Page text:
Let the date December 26, 1960 sink in. So few of you reading this column were alive back then. Those of us who were at Franklin Field that day did not fully realized the magnitude of what was taking place. As shadows deepened on the field and the final whistle sounded with Chuck Bednarik wrapped around the body of the Packers’ Jim Taylor, the Eagles became champions of the National Football League. Fifty-three years later, Philadelphia’s fans have not been able to utter those words again.
It is a different world, a different time. The NFL Championship is now called the Super Bowl and is grandly (some say pretentiously) marked off each year in Roman numerals. A magnificent parade awaits the Super Bowl champion each season, but in Philadelphia, we still wait for our parade. Never has a city wanted or needed a parade like us. Wonderful players have come and gone and many not so wonderful. Colorful coaches such as Buddy Ryan have come and gone, and some, like Andy Reid, not so colorful. Some men have come close to fulfilling the city’s dream, like Dick Vermeil and Reid, but none have succeeded. The Super Bowl title may as well be the modern version of the Holy Grail to Eagles fans (forgive us if we believe that the Grail might be easier to obtain). Enter Chip Kelly -— Kelly with his clipped New England accent and a rat-a-tat-tat speech that simulates the tempo of his offense. Chip is the latest would-be saviour of our sanity and souls as Eagles fans. It is Chip in whom we now believe and why not? Kelly burst upon the scene shining light into the dark corners of the Eagles franchise. For whatever reason, be it personal tragedy, pure frustration at coming close so often, or simply being here too long, Reid had left a burnt-out organization. Kelly came along last season and, as a rookie coach, breathed life into the moribund franchise.
It didn’t hurt that the sour Joe Banner had left the organization or that Kelly found his quarterback amidst the wreckage of 2012’s sad team. Some say it was Kelly’s system, others that Nick Foles was a hidden gem just waiting to be discovered. It was likely a combination of both factors plus the opportunity to play afforded Foles when Michael Vick’s body no longer allowed him to play the brave warrior anymore.
After a slow start, it all seemed to click — LeSean McCoy’s running combined with the high-powered passing game and a defense that went from one of the league’s most doubtful to one that was reliable enough at the end not to get in the way of too many chances to win. For Kelly, the result was a division title (OK, it was a lousy division, but good teams take advantage of being in a lousy division), and a nice record of 10-6 with a trip to the playoffs. Drew Brees and the New Orleans Saints short-circuited any possible playoff run, but the ’13 season ended with the feeling that the ’12 train wreck had become a high-speed locomotive headed in the right direction.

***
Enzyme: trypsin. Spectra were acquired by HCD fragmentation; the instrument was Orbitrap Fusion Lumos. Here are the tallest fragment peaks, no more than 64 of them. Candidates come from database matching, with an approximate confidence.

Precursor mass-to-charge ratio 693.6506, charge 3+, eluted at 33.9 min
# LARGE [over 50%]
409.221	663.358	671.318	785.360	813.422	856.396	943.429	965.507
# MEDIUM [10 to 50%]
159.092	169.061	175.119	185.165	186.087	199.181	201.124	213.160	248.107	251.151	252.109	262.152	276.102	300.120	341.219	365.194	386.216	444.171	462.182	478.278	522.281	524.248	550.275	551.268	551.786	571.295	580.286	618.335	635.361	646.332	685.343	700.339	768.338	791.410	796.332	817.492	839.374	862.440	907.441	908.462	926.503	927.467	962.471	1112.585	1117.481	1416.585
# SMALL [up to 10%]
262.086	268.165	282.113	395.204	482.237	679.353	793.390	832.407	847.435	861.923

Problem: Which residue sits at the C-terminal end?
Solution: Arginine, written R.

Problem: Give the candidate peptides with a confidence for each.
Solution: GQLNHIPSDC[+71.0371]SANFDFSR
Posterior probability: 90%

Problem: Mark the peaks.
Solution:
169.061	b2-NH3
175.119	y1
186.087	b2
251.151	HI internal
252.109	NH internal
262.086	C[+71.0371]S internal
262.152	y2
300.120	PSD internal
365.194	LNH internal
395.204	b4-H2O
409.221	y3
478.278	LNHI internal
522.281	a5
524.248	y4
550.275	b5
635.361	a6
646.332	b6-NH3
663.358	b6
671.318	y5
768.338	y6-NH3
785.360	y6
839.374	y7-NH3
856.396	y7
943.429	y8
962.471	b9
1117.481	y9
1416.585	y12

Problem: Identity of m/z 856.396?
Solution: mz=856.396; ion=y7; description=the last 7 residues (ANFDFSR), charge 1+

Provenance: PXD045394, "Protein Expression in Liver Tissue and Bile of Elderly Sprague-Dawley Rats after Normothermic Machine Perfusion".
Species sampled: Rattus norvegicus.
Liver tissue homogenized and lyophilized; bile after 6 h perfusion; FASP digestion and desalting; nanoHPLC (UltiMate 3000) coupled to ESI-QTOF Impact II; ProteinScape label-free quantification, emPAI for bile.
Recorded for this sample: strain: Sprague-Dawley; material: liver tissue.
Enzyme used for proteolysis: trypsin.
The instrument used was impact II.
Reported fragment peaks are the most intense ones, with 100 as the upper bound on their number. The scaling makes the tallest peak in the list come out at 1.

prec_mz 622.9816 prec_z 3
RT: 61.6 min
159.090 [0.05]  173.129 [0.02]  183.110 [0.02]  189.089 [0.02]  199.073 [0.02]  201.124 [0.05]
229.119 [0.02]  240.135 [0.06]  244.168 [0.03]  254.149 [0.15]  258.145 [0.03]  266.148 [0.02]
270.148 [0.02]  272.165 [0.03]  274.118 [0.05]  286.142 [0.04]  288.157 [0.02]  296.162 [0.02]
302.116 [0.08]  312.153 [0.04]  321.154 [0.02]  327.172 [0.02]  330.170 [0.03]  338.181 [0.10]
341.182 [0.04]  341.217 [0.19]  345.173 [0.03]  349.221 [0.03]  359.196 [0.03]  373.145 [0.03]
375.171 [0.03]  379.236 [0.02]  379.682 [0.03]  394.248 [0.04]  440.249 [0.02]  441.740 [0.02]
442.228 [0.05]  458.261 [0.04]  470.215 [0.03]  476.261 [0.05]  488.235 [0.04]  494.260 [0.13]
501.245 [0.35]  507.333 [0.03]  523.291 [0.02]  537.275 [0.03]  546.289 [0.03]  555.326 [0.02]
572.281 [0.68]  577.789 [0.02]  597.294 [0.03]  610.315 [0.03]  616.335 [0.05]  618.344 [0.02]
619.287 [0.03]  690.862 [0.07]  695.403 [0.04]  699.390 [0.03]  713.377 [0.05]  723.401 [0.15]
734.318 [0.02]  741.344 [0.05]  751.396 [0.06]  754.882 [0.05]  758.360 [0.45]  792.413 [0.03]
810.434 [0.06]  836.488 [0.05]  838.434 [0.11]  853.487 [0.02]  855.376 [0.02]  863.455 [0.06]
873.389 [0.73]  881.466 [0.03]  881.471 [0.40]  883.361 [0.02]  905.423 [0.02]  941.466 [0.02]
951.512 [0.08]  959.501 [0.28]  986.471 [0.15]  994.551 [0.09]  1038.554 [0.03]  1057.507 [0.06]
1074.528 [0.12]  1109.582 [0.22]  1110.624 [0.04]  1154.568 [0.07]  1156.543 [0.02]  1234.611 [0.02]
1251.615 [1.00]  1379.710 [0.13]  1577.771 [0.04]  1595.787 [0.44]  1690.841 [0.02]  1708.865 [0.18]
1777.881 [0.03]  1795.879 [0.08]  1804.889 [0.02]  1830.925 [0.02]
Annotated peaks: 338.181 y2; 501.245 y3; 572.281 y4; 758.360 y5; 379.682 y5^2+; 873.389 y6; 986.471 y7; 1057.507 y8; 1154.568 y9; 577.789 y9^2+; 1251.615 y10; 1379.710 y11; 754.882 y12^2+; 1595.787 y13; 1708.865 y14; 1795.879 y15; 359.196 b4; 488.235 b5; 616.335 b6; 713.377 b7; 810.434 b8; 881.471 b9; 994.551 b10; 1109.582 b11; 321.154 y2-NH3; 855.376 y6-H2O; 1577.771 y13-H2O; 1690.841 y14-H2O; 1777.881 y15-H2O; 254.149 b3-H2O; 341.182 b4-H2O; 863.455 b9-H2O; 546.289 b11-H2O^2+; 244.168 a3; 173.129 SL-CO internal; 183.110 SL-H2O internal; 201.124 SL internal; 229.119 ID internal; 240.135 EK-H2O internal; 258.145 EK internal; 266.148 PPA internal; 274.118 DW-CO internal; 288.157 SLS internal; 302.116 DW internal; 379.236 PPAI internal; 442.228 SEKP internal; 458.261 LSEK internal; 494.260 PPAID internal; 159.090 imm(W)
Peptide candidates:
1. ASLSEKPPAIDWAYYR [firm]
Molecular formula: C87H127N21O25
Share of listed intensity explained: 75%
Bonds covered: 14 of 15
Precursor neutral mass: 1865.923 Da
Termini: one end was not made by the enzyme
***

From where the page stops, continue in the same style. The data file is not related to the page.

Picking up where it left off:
As we get set for the new season, hopes are running as high as they have in years that the Eagles are nearing their dream of winning the Super Bowl. The thought is that there are still some formidable obstacles in the way — in their own conference, the defending champion Seattle Seahawks and the always dangerous San Francisco 49ers. This writer feels the Arizona Cardinals are a lurking dark horse that has to be reckoned with. And, in the AFC, certainly no one should look past any team headed by those Hall-of-Famers-in-waiting, Peyton Manning and Tom Brady.
It remains to be seen whether a puzzling move in the offseason by Kelly derails the Eagles express. You don’t normally dump your best receiver and get nothing for him. Worse, you don’t smile when he winds up with a division rival whom you play twice a season. But that is how Kelly handled the mercurial DeSean Jackson, who now wears the burgundy and gold of the Washington no-name franchise. Jackson’s offenses were vague and hints of gang membership unfair. The faithful believe in Kelly — believe that this was a case of adding by subtraction. I am more of an agnostic on the Jackson move. The result is a receiving corps that is thinner than the meat in a Subway hoagie. We are left with panic attacks every time Jeremy Maclin or Riley Cooper stubs his toe. The result is a lot of pressure on rookie receiver Jordan Matthews to make good.
There are other areas of concern, as there are with every team in the league. The field goal kicking is a big question mark. The kick return game could be an issue, as could the lack of a consistent pass rush. But the NFC East still appears to be the NFL’s least. Chip makes adjustments on the fly with the very best of them. His defensive coach, Bill Davis, continues to be underrated, but less so. The protection at QB with the unassuming Foles and Mark Sanchez is fine.
I like 10-6, another division title, and a playoff win. But we’ll have to wait another year for the big parade.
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